houses, standing there in their suits. The demo had
reached Los Angeles. They knew.
"And you're Lise," she said, negotiating the path
between Rubin's heaped gomi. "You're going to be a
very famous person soon, Lise. We have a lot to dis-
And Lise just stood there, propped in polycarbon,
and the look on her face was the one I'd seen that first
night, in my condo, when she'd asked me if I wanted to
go to bed. But if the junior agent lady saw it, she didn't
show it. She was a pro.
I told myself that I was a pro, too.
I told myself to relax.
Trash fires gutter in steel canisters around the Market.
The snow still falls and kids huddle over the flames like
arthritic crows, hopping from foot to foot, wind whip-
ping their dark coats. Up in Fairview's arty slum-
tumble, someone's laundry has frozen solid on the line,
pink squares of bedsheet standing out against the back-
ground dinge and the confusion of satellite dishes and
solar panels. Some ecologist's eggbeater windmill goes
round and round, round and round, giving a whirling
finger to the Hydro rates.
Rubin clumps along in paint-spattered L. L. Bean
gumshoes, his big head pulled down into an oversize
fatigue jacket. Sometimes one of the hunched teens will
point him out as we pass, the guy who builds all the
crazy stuff, the robots and shit.
"You know what your trouble is?" he says when
we're under the bridge, headed up to Fourth. "You're
the kind who always reads the handbook. Anything
people build, any kind of technology, it's going to have
some specific purpose. It's for doing something that
somebody already understands. But if it's new tech-
nology, it'll open areas nobody's ever thought of
before. You read the manual, man, and you won't play
around with it, not the same way. And you get all funny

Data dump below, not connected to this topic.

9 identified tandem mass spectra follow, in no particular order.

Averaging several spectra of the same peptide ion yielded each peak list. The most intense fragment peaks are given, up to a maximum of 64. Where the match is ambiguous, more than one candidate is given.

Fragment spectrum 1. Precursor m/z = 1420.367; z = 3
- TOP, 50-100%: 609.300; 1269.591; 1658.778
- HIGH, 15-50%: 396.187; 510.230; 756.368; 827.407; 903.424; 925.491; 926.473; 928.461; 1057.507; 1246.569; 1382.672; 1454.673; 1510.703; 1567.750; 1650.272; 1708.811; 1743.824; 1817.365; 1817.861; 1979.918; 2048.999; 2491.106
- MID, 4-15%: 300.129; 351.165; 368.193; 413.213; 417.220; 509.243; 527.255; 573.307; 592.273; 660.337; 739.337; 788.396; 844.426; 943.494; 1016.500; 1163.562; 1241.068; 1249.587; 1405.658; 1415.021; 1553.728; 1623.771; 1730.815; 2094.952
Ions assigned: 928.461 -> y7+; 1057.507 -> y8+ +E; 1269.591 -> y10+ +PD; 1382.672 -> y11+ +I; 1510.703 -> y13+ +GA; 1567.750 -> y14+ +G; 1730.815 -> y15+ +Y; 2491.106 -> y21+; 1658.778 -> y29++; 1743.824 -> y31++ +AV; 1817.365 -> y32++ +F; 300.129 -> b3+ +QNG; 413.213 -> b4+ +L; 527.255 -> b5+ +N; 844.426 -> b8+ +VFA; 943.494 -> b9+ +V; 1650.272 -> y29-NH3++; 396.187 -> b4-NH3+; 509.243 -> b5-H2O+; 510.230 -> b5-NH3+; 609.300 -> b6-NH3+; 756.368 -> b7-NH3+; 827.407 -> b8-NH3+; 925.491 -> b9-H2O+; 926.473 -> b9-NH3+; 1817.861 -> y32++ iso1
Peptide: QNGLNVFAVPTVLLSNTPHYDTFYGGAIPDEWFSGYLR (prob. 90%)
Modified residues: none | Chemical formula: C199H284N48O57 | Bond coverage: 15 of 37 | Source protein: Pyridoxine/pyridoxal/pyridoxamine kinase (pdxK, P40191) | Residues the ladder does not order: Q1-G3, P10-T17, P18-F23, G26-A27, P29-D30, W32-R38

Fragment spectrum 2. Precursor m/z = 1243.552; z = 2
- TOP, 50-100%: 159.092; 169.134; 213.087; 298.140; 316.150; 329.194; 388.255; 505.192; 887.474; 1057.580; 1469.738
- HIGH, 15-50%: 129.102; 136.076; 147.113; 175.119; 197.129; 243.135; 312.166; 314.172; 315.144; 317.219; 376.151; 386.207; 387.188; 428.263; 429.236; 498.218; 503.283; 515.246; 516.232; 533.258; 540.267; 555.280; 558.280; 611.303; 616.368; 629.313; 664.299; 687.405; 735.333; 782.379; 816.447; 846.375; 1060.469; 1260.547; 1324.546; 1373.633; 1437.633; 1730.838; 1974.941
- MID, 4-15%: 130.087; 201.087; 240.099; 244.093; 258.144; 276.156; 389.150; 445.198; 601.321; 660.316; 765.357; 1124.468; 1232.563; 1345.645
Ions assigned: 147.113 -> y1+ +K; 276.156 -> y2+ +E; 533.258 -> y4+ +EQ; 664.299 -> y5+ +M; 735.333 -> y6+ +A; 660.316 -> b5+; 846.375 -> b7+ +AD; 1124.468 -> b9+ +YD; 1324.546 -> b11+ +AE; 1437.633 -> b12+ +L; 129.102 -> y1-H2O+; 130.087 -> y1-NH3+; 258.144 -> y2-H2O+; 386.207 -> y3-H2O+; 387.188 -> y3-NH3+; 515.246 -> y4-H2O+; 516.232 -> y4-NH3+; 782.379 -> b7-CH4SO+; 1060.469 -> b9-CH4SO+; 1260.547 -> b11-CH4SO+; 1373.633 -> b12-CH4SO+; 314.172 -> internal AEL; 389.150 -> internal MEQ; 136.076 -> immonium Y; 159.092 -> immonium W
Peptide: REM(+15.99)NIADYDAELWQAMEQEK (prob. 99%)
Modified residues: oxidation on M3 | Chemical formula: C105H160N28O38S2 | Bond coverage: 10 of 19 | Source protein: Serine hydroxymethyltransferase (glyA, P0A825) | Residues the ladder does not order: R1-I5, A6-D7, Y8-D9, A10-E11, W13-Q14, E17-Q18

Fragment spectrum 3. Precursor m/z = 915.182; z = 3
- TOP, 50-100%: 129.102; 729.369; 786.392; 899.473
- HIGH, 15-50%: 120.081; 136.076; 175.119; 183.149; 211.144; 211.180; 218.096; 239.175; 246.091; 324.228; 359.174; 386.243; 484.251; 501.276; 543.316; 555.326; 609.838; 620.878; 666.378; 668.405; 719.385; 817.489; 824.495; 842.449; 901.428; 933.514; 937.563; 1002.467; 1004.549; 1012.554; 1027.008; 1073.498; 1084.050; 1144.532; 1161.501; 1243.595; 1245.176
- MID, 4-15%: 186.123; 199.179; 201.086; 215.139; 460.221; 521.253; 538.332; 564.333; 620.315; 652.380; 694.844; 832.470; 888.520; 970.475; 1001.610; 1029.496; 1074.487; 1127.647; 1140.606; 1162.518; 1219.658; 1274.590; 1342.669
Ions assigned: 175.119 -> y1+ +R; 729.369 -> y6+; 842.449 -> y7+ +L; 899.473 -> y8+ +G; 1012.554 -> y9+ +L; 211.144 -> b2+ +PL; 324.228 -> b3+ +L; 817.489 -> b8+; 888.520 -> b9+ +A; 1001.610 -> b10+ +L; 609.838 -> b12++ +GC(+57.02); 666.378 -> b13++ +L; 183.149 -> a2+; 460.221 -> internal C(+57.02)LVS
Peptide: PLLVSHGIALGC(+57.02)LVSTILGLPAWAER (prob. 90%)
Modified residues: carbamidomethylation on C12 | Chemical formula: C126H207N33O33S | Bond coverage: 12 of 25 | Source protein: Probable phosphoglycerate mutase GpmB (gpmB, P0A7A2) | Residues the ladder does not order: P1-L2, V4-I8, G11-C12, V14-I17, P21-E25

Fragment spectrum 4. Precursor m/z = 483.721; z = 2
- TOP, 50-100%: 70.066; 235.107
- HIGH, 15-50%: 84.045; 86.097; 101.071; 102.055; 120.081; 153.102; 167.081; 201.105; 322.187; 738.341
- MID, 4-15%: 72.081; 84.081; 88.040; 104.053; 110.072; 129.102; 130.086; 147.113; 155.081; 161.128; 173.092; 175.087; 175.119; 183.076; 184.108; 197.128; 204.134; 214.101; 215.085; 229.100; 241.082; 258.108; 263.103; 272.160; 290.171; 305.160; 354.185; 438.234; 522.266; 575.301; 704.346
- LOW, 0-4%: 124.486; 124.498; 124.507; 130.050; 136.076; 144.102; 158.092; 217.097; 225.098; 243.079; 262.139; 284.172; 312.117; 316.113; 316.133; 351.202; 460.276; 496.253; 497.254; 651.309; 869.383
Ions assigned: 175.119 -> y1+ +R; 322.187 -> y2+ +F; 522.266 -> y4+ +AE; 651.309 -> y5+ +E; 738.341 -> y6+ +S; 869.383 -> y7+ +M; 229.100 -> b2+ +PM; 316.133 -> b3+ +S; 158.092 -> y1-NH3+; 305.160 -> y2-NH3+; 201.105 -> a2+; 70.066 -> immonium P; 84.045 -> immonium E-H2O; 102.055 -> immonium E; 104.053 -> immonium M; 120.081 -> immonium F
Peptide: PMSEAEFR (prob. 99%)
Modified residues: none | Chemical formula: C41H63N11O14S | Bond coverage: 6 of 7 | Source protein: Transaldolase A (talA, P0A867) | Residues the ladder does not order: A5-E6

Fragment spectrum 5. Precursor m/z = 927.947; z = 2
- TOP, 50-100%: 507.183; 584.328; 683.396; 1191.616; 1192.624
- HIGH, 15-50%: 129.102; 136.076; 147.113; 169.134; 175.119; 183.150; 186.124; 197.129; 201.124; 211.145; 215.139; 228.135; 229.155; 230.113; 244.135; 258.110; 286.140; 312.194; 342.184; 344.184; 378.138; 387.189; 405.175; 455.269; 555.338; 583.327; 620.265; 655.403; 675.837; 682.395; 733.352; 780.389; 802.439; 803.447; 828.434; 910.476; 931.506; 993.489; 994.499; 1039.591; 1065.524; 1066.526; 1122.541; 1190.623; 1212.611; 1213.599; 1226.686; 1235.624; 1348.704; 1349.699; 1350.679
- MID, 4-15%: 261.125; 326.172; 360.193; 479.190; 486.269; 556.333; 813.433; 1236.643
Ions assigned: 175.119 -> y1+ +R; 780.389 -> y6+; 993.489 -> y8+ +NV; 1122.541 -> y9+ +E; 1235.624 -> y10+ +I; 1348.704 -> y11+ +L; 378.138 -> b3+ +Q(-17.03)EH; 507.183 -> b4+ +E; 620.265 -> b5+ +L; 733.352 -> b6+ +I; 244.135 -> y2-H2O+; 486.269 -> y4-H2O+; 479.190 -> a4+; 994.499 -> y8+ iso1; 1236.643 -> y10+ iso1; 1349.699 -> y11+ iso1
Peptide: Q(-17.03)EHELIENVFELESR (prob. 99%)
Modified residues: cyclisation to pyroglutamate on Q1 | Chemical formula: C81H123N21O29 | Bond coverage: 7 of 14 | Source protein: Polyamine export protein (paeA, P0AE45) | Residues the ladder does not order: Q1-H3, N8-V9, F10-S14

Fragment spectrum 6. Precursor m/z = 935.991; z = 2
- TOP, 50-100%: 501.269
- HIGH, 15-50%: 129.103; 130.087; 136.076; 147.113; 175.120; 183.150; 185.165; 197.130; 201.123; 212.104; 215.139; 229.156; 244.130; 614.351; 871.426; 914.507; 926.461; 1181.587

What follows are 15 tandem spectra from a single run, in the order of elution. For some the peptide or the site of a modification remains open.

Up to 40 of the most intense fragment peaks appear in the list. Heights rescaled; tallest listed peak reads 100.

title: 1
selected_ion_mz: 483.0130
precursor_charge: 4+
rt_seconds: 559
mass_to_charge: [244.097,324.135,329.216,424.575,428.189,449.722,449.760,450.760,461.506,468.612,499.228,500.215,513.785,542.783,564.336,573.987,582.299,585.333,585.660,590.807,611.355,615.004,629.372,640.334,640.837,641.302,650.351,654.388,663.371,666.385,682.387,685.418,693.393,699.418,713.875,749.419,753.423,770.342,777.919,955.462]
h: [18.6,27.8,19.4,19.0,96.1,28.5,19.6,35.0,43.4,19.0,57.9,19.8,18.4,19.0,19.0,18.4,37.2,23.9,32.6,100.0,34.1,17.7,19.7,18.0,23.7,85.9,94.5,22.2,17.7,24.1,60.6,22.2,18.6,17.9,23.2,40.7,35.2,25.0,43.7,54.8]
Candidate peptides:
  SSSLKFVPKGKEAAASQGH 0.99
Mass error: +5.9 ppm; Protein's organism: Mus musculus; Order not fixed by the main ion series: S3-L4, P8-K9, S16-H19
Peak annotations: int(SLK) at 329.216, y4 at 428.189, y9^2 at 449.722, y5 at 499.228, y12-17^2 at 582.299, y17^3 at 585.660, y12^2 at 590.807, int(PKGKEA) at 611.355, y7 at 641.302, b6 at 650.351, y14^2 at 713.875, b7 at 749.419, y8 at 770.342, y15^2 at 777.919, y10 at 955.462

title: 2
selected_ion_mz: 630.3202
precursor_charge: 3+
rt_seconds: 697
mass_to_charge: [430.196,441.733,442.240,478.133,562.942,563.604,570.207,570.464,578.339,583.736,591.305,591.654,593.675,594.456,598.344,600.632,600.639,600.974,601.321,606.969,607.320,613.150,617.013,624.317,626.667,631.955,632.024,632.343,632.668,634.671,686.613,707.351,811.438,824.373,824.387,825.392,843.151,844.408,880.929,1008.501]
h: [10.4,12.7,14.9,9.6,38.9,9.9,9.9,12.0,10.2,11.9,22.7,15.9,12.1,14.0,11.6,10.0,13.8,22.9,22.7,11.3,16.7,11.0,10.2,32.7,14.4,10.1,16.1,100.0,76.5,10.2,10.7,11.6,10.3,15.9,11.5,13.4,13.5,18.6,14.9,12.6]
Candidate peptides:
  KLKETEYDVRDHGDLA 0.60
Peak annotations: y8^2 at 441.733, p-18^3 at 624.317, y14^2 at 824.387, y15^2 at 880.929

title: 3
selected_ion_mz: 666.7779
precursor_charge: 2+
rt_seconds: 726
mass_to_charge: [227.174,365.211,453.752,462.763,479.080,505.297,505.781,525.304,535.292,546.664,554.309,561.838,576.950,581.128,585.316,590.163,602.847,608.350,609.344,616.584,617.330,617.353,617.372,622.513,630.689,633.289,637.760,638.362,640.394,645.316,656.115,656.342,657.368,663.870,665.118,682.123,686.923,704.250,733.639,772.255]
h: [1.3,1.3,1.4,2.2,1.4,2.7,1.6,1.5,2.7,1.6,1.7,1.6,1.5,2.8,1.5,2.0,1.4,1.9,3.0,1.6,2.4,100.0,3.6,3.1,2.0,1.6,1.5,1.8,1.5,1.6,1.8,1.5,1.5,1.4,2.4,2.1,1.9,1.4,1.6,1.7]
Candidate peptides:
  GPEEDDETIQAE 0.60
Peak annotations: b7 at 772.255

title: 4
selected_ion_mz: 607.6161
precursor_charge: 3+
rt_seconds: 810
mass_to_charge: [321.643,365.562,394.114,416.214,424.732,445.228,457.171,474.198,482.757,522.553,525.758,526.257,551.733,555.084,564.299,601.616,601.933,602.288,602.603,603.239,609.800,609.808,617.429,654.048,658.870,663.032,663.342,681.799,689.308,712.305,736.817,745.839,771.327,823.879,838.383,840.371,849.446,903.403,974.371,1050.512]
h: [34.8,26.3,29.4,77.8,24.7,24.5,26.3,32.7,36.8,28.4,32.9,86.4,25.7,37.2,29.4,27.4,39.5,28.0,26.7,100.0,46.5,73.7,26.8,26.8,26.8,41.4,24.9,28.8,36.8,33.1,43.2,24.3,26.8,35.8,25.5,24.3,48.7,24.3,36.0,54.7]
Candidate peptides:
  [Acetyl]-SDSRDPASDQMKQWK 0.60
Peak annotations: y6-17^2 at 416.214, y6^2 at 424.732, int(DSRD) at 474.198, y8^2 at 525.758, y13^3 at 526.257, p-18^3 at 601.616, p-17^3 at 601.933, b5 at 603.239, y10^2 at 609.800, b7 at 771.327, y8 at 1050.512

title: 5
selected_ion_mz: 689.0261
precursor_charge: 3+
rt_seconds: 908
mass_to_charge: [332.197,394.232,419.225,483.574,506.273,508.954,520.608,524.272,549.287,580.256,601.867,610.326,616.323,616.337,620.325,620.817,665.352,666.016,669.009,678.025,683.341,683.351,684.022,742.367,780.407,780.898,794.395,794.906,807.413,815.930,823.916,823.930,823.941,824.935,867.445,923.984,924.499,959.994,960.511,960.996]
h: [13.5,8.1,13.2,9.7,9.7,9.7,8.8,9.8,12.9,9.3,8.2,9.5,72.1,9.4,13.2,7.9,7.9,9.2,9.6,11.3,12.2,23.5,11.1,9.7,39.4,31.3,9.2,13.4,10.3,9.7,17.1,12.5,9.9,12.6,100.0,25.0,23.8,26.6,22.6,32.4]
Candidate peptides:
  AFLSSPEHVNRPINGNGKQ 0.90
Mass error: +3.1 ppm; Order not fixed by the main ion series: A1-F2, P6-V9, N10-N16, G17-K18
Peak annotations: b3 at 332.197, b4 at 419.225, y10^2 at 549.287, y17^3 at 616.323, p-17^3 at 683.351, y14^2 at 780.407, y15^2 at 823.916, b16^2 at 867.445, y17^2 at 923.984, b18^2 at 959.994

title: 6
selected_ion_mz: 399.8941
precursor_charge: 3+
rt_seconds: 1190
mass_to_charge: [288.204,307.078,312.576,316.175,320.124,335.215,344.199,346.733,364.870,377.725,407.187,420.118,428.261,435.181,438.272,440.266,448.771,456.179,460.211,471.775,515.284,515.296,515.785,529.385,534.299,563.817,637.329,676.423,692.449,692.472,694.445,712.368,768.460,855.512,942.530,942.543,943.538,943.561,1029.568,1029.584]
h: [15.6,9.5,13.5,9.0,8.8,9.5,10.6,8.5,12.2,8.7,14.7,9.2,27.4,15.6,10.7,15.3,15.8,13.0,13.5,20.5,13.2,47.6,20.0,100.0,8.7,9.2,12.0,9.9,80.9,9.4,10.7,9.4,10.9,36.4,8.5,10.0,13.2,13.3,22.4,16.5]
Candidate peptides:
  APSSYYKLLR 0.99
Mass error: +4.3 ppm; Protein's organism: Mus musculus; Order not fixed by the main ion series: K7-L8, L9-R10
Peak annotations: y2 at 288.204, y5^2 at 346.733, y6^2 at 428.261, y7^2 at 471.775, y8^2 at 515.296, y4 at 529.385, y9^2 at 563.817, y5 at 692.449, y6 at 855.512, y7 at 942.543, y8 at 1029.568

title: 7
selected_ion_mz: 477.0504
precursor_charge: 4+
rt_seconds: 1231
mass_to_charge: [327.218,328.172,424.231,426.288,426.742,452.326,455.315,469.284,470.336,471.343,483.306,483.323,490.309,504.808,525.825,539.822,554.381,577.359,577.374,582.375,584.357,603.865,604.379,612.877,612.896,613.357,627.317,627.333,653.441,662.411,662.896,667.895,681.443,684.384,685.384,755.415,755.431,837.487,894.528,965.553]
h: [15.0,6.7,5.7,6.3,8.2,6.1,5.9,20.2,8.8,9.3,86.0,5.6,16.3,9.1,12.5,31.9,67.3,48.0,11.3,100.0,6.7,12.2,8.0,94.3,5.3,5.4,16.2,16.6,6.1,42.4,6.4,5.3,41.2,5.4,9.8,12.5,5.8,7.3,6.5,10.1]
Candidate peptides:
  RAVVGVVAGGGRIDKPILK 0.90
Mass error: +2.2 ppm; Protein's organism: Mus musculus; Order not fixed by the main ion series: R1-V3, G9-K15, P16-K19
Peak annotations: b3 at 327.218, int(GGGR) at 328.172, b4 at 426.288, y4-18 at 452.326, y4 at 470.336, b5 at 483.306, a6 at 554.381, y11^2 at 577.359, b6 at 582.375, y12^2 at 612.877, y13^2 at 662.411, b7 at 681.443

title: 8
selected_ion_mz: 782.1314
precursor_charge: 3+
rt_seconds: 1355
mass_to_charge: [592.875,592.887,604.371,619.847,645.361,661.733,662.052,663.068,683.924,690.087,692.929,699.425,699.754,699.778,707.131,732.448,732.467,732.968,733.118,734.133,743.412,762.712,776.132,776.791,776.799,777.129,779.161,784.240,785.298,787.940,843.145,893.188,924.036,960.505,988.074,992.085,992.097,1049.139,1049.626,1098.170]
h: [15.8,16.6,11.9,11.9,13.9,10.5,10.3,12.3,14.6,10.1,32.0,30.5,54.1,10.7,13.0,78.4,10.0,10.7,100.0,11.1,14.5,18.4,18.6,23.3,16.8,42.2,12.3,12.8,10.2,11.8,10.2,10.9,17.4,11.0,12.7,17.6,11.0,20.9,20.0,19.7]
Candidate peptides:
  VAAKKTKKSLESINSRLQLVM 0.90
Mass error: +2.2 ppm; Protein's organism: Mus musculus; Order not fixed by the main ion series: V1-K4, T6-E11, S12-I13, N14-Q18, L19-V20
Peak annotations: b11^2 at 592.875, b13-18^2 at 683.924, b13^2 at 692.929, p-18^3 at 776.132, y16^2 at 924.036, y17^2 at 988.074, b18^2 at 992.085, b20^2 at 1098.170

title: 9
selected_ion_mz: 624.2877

when somebody else uses it to do something you never
thought of. Like Lise."
"She wasn't the first." Traffic drums past over-
"No, but she's sure as hell the first person you ever
met who went and translated themself into a hardwired
program. You lose any sleep when whatsisname did it,
three-four years ago, the French kid, the writer?"
"I didn't really think about it, much. A gimmick.
"He's still writing. The weird thing is, he's going to
be writing, unless somebody blows up his main-
I wince, shake my head. "But it's not him, is it? It's
just a program."
"Interesting point. Hard to say. With Lise, though,
we find out. She's not a writer."
She had it all in there, Kings, locked up in her head the
way her body was locked in that exoskeleton.
The agents signed her with a label and brought in a
production team from Tokyo. She told them she wanted
me to edit. I said no; Max dragged me into his office
and threatened to fire me on the spot. If I wasn't in-
volved, there was no reason to do the studio work at the
Pilot. Vancouver was hardly the center of the world,
and the agents wanted her in Los Angeles. It meant a lot
of money to him, and it might put the Autonomic Pilot
on the map. I couldn't explain to him why I'd refused.
It was too crazy, too personal; she was getting a final